Talking about speedskating with some experts

Much of Alaska’s landmass is covered in water. During the winter when those lakes and rivers freeze solid, and if the snow isn’t deeper than an inch or so, all that frozen water makes for great ice skating! Around the world, people have been ice skating for a very long time. But recent advances in skate and binding technology, including the popularity of “nordic skates”, have made recreational skating more comfortable and convenient than ever before. Skating on natural ice in Alaska allows access to places that can be difficult or inconvenient to reach when ice-free, like Portage Glacier, the far side of Eklutna Lake, or other remote lakes, rivers, and swampy areas all around the state. This week on Outdoor Explorer, we’ll be talking with Carl Oswald, President of the Anchorage Speedskating Club, and Paxson Woelber, a nordic skating enthusiast who has begun manufacturing his own line of nordic skates. We’ll discuss everything skating: equipment, safety, places to skate, “wild ice”, skating adventures, and skating programs. 

HOST: Adam Verrier


  • Carl Oswald, President of the Anchorage Speedskating Club
  • Paxson Woelber, a nordic skating enthusiast


BROADCAST: Thursday, October 14 th, 2021. 10:00 am – 11:00 a.m. AKT

REPEAT BROADCAST:  Thursday, October 14th 2021. 8:00 – 9:00 p.m. AKT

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Eric Bork, or you can just call him “Bork” because everybody else does, is the FM Operations Manager for KSKA-FM. He oversees the day-to-day operations of the FM broadcast. He produces and edits episodes of Outdoor Explorer, the Alaska-focused outdoors program. He also maintains the web posts for that show. You may have heard him filling in for Morning Edition or hosting All Things Considered and can still find him operating the soundboard for any of the live broadcast programs.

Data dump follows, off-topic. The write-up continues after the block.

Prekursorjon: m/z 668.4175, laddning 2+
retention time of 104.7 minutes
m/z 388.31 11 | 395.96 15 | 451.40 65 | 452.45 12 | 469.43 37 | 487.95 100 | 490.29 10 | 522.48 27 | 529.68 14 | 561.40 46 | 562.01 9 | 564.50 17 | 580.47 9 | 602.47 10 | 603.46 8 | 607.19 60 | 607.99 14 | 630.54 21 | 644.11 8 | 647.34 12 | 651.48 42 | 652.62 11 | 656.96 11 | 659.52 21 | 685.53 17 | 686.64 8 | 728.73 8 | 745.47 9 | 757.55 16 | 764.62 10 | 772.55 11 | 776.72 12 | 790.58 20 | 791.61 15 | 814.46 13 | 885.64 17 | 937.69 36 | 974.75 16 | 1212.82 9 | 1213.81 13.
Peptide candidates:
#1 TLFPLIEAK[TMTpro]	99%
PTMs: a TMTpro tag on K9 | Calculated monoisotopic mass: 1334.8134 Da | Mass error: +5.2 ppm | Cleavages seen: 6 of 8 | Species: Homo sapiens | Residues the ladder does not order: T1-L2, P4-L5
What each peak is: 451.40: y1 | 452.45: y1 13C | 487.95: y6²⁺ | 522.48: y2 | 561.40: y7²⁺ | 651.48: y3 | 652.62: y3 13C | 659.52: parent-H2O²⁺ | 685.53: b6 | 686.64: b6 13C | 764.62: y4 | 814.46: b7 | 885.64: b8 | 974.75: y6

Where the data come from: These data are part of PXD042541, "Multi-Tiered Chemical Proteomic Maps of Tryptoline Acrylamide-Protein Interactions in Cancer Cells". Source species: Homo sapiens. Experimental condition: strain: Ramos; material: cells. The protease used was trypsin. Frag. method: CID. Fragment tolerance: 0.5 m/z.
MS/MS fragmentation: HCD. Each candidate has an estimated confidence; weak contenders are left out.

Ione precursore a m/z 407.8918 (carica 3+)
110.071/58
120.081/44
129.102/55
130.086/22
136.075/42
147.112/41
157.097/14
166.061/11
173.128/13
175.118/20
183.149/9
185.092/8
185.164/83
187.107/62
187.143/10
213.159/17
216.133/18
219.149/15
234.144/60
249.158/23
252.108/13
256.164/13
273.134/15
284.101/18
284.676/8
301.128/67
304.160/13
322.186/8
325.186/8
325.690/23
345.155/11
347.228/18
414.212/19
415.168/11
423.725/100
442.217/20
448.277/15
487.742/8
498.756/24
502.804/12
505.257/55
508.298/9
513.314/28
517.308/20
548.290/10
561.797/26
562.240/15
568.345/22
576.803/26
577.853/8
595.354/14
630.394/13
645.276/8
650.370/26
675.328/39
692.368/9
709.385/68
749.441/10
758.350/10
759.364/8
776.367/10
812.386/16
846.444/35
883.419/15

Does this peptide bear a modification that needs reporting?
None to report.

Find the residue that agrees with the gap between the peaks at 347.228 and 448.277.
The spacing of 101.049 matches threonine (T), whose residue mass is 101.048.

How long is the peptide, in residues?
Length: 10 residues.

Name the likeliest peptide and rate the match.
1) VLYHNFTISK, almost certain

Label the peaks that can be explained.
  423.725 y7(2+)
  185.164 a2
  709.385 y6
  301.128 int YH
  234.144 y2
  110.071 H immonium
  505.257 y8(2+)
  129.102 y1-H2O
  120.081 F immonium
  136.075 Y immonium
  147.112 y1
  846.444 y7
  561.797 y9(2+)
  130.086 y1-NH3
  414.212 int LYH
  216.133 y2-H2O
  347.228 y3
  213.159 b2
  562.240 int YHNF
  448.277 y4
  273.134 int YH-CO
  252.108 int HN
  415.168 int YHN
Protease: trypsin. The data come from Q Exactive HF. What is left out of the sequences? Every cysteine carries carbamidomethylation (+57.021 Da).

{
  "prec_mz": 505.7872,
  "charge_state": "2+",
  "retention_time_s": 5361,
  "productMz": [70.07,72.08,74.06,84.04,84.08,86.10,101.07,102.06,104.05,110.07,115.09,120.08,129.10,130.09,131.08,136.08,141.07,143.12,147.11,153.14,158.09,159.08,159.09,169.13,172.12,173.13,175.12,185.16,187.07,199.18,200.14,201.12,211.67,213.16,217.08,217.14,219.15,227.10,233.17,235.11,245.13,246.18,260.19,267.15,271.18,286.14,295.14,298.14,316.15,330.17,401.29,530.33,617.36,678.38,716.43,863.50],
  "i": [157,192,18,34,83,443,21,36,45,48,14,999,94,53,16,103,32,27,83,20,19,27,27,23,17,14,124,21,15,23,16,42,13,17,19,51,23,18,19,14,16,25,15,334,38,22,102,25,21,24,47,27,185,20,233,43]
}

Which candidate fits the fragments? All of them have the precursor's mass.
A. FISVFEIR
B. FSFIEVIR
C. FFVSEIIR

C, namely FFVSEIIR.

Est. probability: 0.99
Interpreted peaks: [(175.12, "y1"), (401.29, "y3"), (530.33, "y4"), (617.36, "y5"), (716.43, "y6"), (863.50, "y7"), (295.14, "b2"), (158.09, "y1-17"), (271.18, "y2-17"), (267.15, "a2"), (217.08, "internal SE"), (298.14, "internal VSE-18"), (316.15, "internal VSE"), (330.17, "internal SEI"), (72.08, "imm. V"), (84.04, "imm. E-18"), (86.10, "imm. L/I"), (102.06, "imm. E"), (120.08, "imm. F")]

After escaping the Detroit area when he was 18, Bork made it up to the Upper Peninsula of Michigan, where he earned a degree in Communications/Radio Broadcasting from Northern Michigan University. He spent time managing the college radio station, working for the local NPR affiliate, and then in top 40 radio in Michigan before coming to Alaska to work his first few summers. After then moving to Chicago, it only took five years to convince him to move back to Alaska in 2010. When not involved in great radio programming he’s probably riding a bicycle, thinking about riding bicycles, dreaming about bikes, reading a book, or planning the next place he’ll travel to. Only two continents left to conquer!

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